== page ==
In a comprehensive blog post, Twitter has revealed that it is now using machine learning to auto-crop images posted via the service. The company says it is using speedy neural networks to automatically crop picture previews on your timeline to their most interesting part, in order to improve consistency and to allow you to see more Tweets at a glance.
Twitter notes that it initially used facial recognition to crop images to faces, but found that this method didn’t work with pictures of scenery, objects, and pets. It then started cropping by focusing on “salient” image regions. To define this they used data from academic studies into eye-tracking, which record what areas of images people look at first. This data can be used to train neural networks and other algorithms to predict what people might want to look at.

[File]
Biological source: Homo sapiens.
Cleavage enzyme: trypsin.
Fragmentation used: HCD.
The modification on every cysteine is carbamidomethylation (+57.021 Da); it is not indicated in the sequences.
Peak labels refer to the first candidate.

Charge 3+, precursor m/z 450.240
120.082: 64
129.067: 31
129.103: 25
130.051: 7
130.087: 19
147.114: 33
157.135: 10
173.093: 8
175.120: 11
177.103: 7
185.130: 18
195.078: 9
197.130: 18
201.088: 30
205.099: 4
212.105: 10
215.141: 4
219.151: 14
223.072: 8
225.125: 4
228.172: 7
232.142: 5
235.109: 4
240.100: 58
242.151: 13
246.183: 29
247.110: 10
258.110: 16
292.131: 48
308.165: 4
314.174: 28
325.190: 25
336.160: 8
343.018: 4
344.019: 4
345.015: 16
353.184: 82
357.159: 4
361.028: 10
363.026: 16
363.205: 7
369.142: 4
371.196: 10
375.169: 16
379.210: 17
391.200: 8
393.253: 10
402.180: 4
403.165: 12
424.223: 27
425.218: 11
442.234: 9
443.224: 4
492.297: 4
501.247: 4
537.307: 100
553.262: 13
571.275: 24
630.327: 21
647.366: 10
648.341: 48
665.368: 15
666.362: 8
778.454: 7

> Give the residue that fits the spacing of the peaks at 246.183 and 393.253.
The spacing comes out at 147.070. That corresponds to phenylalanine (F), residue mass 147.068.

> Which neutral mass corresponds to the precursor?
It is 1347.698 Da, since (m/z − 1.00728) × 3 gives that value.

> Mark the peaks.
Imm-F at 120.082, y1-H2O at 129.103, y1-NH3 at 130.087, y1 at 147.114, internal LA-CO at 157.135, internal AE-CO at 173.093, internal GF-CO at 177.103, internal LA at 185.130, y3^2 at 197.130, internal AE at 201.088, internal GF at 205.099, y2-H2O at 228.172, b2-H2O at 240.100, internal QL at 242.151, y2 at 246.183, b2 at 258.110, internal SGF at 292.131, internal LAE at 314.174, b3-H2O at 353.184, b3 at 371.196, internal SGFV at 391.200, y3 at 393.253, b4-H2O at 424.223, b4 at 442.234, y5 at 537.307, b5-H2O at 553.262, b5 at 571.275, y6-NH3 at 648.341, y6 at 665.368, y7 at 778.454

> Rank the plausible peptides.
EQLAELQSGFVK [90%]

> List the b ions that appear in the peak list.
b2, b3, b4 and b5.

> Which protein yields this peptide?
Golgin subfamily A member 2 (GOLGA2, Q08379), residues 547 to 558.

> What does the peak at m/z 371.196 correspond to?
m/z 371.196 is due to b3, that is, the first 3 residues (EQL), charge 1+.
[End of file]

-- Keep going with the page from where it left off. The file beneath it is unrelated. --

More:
The basic idea is to use these predictions to center a crop around the most interesting region. Unfortunately, the neural networks used to predict saliency are too slow to run in production.
In addition to optimizing the neural network’s implementation, we used two techniques to reduce its size and computational requirements.
[…] Together, these two methods allowed us to crop media 10x faster than just a vanilla implementation of the model and before any implementation optimizations. This lets us perform saliency detection on all images as soon as they are uploaded and crop them in real-time.
Twitter’s latest updates are currently in the process of being rolled out to everyone on web, iOS and Android.